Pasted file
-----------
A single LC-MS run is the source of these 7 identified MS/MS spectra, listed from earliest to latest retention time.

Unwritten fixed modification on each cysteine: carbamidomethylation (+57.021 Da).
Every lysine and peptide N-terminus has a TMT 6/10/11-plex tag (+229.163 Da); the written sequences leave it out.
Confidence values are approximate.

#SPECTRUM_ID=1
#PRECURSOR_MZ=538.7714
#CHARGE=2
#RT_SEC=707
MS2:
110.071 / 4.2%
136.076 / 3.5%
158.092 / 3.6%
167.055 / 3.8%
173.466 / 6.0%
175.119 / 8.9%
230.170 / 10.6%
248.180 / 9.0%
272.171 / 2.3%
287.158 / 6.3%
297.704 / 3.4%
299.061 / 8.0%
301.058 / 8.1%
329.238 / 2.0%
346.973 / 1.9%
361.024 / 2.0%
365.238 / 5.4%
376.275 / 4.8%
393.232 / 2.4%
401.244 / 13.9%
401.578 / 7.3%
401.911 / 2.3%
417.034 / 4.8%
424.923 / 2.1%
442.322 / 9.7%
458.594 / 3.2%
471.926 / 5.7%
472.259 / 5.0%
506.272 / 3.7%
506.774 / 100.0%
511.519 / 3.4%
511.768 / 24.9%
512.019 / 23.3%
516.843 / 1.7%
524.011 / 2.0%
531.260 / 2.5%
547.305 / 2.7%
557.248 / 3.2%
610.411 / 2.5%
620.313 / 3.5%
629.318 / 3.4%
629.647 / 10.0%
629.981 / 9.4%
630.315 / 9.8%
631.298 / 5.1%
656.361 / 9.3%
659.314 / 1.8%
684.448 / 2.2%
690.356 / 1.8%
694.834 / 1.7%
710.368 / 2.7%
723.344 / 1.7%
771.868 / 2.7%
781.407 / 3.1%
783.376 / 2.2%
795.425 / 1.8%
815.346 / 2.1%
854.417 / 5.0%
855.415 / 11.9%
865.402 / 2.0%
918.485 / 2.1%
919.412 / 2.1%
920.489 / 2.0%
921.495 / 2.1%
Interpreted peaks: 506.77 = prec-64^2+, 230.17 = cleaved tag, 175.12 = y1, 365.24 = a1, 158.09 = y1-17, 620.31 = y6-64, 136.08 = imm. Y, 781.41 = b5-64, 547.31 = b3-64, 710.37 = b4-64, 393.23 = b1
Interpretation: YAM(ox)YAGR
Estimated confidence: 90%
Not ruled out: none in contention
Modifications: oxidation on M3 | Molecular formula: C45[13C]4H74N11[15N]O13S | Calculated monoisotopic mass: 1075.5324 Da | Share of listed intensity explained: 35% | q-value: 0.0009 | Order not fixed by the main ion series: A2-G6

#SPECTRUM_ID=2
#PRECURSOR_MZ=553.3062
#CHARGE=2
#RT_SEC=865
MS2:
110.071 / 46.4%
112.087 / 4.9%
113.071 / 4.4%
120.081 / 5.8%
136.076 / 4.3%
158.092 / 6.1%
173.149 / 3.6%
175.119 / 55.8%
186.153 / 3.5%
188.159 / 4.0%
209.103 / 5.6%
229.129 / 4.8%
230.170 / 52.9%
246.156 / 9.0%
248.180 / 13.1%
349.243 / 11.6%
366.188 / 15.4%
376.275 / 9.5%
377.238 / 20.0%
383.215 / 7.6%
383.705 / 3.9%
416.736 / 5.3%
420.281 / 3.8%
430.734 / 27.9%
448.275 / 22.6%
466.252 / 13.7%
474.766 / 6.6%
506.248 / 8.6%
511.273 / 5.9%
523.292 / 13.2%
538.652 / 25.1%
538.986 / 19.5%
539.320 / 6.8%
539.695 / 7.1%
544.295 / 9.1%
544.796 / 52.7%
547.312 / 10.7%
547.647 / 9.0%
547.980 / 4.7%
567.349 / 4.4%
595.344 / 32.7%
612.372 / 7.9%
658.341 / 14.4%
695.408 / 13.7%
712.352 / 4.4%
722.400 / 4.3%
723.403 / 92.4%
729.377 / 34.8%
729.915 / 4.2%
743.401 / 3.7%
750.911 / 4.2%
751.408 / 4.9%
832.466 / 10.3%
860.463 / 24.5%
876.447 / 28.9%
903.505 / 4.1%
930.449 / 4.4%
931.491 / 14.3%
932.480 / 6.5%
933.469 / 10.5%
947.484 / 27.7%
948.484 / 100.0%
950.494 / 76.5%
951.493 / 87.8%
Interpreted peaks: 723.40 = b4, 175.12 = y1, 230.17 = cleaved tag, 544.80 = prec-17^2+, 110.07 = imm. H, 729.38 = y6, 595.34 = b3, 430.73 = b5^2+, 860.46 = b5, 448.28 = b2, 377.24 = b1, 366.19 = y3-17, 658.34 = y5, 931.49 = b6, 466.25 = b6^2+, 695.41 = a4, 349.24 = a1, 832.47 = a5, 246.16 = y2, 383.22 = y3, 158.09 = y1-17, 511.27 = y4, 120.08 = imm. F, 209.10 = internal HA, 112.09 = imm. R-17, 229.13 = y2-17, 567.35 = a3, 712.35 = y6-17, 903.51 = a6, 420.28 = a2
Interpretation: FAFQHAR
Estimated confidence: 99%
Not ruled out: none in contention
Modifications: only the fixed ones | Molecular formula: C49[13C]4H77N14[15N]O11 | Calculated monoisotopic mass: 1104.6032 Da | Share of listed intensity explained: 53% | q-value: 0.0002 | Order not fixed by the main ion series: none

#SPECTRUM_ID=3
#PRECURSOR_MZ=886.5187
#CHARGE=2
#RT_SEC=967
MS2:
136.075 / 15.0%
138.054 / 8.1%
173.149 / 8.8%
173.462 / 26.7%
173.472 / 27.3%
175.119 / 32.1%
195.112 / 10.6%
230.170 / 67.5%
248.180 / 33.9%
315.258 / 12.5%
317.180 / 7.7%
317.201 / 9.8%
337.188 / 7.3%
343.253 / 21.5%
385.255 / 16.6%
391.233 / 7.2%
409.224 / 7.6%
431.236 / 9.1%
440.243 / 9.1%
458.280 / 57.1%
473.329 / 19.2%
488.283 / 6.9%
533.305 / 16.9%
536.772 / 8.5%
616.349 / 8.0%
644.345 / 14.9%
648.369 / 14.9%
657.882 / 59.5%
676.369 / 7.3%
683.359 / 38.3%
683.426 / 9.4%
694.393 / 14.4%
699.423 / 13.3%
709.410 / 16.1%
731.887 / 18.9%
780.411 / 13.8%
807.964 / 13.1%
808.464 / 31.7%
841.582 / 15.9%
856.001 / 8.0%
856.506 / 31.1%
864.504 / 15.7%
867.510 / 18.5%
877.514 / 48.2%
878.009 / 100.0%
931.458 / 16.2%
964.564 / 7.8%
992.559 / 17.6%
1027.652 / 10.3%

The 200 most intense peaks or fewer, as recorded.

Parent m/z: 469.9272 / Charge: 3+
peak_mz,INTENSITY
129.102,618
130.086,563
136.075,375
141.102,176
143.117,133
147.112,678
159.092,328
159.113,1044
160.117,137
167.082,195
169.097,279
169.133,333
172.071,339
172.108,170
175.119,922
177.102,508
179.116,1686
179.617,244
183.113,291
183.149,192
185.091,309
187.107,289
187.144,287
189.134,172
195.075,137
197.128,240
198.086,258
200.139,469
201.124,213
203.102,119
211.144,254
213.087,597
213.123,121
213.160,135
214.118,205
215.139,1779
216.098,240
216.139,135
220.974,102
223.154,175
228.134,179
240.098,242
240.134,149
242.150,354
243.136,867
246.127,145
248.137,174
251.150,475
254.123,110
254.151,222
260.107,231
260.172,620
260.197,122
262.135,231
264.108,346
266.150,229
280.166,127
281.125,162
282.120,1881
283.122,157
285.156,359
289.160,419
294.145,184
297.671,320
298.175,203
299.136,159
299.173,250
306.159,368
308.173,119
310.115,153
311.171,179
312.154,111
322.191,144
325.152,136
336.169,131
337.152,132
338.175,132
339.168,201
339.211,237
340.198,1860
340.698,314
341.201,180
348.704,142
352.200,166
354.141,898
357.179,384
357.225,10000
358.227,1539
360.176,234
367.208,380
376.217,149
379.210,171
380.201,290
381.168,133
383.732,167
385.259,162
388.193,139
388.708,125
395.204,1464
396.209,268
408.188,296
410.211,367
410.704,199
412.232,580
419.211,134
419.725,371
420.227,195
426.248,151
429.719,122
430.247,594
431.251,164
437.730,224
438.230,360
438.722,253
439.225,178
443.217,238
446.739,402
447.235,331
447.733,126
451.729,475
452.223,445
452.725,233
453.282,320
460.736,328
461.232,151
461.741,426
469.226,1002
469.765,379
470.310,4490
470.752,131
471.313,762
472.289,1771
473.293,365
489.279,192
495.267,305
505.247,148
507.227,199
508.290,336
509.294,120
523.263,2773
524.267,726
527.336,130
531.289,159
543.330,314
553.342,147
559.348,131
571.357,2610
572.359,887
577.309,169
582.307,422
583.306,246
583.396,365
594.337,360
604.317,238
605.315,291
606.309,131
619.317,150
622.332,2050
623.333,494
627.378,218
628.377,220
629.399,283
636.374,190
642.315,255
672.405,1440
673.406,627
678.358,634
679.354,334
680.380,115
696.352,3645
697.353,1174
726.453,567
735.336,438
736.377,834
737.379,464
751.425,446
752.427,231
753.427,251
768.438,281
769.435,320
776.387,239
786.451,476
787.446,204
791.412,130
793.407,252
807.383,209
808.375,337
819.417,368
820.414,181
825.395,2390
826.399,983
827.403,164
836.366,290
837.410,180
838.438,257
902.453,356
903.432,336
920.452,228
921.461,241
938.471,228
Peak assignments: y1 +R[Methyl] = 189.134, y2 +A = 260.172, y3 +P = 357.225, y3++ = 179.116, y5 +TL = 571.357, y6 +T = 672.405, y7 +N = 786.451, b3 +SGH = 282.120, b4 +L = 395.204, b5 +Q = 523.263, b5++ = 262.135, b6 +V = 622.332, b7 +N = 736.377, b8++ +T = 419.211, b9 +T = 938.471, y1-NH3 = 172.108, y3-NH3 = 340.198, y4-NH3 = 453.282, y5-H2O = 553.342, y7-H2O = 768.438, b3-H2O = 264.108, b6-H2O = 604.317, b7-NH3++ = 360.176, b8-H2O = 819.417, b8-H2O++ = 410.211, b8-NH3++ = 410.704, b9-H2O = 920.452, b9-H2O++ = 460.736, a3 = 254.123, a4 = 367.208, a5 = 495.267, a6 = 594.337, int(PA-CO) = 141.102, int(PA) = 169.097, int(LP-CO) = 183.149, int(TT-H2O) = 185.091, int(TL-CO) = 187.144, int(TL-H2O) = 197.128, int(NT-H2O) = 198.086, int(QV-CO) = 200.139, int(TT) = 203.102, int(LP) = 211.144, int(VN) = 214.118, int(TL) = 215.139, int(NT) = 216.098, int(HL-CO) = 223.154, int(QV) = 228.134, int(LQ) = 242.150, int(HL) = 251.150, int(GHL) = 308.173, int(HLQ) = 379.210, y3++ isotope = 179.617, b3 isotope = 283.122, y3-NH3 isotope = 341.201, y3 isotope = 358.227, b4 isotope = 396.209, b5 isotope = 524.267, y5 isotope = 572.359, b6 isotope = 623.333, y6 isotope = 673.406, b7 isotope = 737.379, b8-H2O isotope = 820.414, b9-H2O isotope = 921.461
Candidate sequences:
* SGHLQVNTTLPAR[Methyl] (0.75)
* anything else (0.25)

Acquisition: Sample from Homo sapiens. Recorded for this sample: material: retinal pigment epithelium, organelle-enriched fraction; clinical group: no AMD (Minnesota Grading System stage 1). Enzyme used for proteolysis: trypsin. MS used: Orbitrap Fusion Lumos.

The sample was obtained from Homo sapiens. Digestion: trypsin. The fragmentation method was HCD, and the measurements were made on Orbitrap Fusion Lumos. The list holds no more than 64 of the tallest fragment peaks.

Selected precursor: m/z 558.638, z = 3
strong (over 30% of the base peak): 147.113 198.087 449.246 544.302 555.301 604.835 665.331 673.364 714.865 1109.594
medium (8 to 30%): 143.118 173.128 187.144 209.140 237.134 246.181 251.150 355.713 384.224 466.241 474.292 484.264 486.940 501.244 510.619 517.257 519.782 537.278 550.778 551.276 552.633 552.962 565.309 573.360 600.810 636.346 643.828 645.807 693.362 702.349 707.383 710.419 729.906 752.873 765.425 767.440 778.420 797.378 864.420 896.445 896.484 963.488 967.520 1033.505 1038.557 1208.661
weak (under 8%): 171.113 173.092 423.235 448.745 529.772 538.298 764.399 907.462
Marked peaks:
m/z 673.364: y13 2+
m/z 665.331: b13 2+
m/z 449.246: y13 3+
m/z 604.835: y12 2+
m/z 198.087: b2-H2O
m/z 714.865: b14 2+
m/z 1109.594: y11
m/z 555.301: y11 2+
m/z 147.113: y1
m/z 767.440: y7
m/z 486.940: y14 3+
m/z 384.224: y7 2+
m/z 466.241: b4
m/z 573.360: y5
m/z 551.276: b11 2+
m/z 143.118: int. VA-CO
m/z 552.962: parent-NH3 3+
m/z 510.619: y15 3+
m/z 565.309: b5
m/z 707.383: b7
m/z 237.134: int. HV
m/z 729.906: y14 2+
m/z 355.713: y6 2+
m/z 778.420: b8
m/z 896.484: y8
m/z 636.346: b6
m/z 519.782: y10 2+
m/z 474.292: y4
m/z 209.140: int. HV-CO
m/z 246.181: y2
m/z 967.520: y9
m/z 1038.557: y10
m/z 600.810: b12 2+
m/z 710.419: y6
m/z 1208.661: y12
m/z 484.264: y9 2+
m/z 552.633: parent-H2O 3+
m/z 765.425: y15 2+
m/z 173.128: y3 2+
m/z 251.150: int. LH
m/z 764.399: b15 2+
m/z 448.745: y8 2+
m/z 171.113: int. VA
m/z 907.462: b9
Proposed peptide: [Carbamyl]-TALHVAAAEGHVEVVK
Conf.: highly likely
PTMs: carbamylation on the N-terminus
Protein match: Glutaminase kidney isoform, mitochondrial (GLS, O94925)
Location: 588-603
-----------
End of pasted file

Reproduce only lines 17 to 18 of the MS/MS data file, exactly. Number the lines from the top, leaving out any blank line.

248.180 / 9.0%
272.171 / 2.3%